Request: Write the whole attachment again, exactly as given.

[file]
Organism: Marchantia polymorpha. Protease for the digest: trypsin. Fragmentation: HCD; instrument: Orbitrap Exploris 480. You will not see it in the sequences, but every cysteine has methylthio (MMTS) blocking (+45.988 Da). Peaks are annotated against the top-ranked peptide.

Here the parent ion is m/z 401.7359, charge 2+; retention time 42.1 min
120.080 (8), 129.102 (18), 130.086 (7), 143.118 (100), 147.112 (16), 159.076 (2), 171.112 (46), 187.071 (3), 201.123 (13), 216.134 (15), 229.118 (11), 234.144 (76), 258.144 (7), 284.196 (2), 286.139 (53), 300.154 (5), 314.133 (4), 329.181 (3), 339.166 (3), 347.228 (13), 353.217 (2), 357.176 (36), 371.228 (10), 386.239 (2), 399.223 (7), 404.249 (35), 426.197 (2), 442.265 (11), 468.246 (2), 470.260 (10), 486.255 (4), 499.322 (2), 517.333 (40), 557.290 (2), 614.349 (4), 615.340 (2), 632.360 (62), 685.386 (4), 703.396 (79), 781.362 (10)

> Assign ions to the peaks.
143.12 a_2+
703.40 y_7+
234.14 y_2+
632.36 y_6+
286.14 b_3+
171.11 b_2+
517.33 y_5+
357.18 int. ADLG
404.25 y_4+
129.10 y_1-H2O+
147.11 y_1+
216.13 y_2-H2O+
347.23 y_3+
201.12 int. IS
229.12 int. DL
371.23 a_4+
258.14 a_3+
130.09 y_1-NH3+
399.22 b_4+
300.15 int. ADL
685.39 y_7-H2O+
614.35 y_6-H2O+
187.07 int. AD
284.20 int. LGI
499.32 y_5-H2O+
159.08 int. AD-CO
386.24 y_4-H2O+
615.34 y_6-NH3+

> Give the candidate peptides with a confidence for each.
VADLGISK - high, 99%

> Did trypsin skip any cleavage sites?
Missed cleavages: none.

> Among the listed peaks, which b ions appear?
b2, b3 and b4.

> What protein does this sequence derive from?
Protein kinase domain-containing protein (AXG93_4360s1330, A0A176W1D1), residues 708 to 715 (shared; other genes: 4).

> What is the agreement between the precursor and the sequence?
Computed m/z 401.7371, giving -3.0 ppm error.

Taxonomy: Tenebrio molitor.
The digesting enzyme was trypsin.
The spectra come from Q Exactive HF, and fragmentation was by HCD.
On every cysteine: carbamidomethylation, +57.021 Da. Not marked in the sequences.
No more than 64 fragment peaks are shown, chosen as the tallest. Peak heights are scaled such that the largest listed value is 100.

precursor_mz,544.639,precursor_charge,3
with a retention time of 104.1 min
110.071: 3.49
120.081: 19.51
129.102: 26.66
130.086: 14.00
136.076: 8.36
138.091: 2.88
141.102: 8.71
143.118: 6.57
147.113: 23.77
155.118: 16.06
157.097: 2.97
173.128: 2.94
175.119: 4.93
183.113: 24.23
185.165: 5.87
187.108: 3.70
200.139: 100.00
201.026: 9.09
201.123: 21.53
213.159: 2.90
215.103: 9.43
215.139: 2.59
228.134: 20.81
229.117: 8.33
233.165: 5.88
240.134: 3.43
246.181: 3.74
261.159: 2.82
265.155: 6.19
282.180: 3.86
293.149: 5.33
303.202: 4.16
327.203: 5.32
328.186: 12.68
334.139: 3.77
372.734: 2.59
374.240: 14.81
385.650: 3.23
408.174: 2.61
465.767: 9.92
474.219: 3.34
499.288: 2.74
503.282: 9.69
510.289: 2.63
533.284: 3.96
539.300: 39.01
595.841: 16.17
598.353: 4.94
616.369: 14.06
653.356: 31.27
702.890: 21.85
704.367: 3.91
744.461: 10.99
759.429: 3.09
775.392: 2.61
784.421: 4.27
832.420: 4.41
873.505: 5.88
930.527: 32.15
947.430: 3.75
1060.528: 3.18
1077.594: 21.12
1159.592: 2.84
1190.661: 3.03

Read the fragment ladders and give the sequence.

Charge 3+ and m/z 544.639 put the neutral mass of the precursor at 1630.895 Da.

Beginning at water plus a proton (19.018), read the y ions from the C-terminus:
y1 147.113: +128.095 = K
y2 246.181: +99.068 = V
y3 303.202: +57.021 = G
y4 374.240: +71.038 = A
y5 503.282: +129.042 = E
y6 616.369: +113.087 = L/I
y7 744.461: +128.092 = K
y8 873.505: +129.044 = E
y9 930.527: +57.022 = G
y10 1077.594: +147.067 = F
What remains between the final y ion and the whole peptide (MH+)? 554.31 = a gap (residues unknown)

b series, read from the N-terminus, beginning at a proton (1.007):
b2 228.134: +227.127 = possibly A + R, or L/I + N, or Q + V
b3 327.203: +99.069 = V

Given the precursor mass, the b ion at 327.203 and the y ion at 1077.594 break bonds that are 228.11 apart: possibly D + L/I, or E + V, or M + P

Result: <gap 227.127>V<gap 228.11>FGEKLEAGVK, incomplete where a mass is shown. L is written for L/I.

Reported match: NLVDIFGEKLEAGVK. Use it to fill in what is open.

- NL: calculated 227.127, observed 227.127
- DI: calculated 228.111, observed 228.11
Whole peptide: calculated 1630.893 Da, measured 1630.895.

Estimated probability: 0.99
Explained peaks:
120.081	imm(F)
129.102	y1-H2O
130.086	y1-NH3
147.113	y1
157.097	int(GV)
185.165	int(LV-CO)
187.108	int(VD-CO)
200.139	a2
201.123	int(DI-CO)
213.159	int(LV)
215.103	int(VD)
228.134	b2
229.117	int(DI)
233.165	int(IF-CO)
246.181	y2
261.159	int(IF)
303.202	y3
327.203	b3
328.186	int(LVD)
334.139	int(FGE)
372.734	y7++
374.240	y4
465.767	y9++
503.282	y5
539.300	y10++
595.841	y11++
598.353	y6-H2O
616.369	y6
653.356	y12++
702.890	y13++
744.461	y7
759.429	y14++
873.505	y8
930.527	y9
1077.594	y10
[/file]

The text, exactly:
Organism: Marchantia polymorpha. Protease for the digest: trypsin. Fragmentation: HCD; instrument: Orbitrap Exploris 480. You will not see it in the sequences, but every cysteine has methylthio (MMTS) blocking (+45.988 Da). Peaks are annotated against the top-ranked peptide.

Here the parent ion is m/z 401.7359, charge 2+; retention time 42.1 min
120.080 (8), 129.102 (18), 130.086 (7), 143.118 (100), 147.112 (16), 159.076 (2), 171.112 (46), 187.071 (3), 201.123 (13), 216.134 (15), 229.118 (11), 234.144 (76), 258.144 (7), 284.196 (2), 286.139 (53), 300.154 (5), 314.133 (4), 329.181 (3), 339.166 (3), 347.228 (13), 353.217 (2), 357.176 (36), 371.228 (10), 386.239 (2), 399.223 (7), 404.249 (35), 426.197 (2), 442.265 (11), 468.246 (2), 470.260 (10), 486.255 (4), 499.322 (2), 517.333 (40), 557.290 (2), 614.349 (4), 615.340 (2), 632.360 (62), 685.386 (4), 703.396 (79), 781.362 (10)

> Assign ions to the peaks.
143.12 a_2+
703.40 y_7+
234.14 y_2+
632.36 y_6+
286.14 b_3+
171.11 b_2+
517.33 y_5+
357.18 int. ADLG
404.25 y_4+
129.10 y_1-H2O+
147.11 y_1+
216.13 y_2-H2O+
347.23 y_3+
201.12 int. IS
229.12 int. DL
371.23 a_4+
258.14 a_3+
130.09 y_1-NH3+
399.22 b_4+
300.15 int. ADL
685.39 y_7-H2O+
614.35 y_6-H2O+
187.07 int. AD
284.20 int. LGI
499.32 y_5-H2O+
159.08 int. AD-CO
386.24 y_4-H2O+
615.34 y_6-NH3+

> Give the candidate peptides with a confidence for each.
VADLGISK - high, 99%

> Did trypsin skip any cleavage sites?
Missed cleavages: none.

> Among the listed peaks, which b ions appear?
b2, b3 and b4.

> What protein does this sequence derive from?
Protein kinase domain-containing protein (AXG93_4360s1330, A0A176W1D1), residues 708 to 715 (shared; other genes: 4).

> What is the agreement between the precursor and the sequence?
Computed m/z 401.7371, giving -3.0 ppm error.

Taxonomy: Tenebrio molitor.
The digesting enzyme was trypsin.
The spectra come from Q Exactive HF, and fragmentation was by HCD.
On every cysteine: carbamidomethylation, +57.021 Da. Not marked in the sequences.
No more than 64 fragment peaks are shown, chosen as the tallest. Peak heights are scaled such that the largest listed value is 100.

precursor_mz,544.639,precursor_charge,3
with a retention time of 104.1 min
110.071: 3.49
120.081: 19.51
129.102: 26.66
130.086: 14.00
136.076: 8.36
138.091: 2.88
141.102: 8.71
143.118: 6.57
147.113: 23.77
155.118: 16.06
157.097: 2.97
173.128: 2.94
175.119: 4.93
183.113: 24.23
185.165: 5.87
187.108: 3.70
200.139: 100.00
201.026: 9.09
201.123: 21.53
213.159: 2.90
215.103: 9.43
215.139: 2.59
228.134: 20.81
229.117: 8.33
233.165: 5.88
240.134: 3.43
246.181: 3.74
261.159: 2.82
265.155: 6.19
282.180: 3.86
293.149: 5.33
303.202: 4.16
327.203: 5.32
328.186: 12.68
334.139: 3.77
372.734: 2.59
374.240: 14.81
385.650: 3.23
408.174: 2.61
465.767: 9.92
474.219: 3.34
499.288: 2.74
503.282: 9.69
510.289: 2.63
533.284: 3.96
539.300: 39.01
595.841: 16.17
598.353: 4.94
616.369: 14.06
653.356: 31.27
702.890: 21.85
704.367: 3.91
744.461: 10.99
759.429: 3.09
775.392: 2.61
784.421: 4.27
832.420: 4.41
873.505: 5.88
930.527: 32.15
947.430: 3.75
1060.528: 3.18
1077.594: 21.12
1159.592: 2.84
1190.661: 3.03

Read the fragment ladders and give the sequence.

Charge 3+ and m/z 544.639 put the neutral mass of the precursor at 1630.895 Da.

Beginning at water plus a proton (19.018), read the y ions from the C-terminus:
y1 147.113: +128.095 = K
y2 246.181: +99.068 = V
y3 303.202: +57.021 = G
y4 374.240: +71.038 = A
y5 503.282: +129.042 = E
y6 616.369: +113.087 = L/I
y7 744.461: +128.092 = K
y8 873.505: +129.044 = E
y9 930.527: +57.022 = G
y10 1077.594: +147.067 = F
What remains between the final y ion and the whole peptide (MH+)? 554.31 = a gap (residues unknown)

b series, read from the N-terminus, beginning at a proton (1.007):
b2 228.134: +227.127 = possibly A + R, or L/I + N, or Q + V
b3 327.203: +99.069 = V

Given the precursor mass, the b ion at 327.203 and the y ion at 1077.594 break bonds that are 228.11 apart: possibly D + L/I, or E + V, or M + P

Result: <gap 227.127>V<gap 228.11>FGEKLEAGVK, incomplete where a mass is shown. L is written for L/I.

Reported match: NLVDIFGEKLEAGVK. Use it to fill in what is open.

- NL: calculated 227.127, observed 227.127
- DI: calculated 228.111, observed 228.11
Whole peptide: calculated 1630.893 Da, measured 1630.895.

Estimated probability: 0.99
Explained peaks:
120.081	imm(F)
129.102	y1-H2O
130.086	y1-NH3
147.113	y1
157.097	int(GV)
185.165	int(LV-CO)
187.108	int(VD-CO)
200.139	a2
201.123	int(DI-CO)
213.159	int(LV)
215.103	int(VD)
228.134	b2
229.117	int(DI)
233.165	int(IF-CO)
246.181	y2
261.159	int(IF)
303.202	y3
327.203	b3
328.186	int(LVD)
334.139	int(FGE)
372.734	y7++
374.240	y4
465.767	y9++
503.282	y5
539.300	y10++
595.841	y11++
598.353	y6-H2O
616.369	y6
653.356	y12++
702.890	y13++
744.461	y7
759.429	y14++
873.505	y8
930.527	y9
1077.594	y10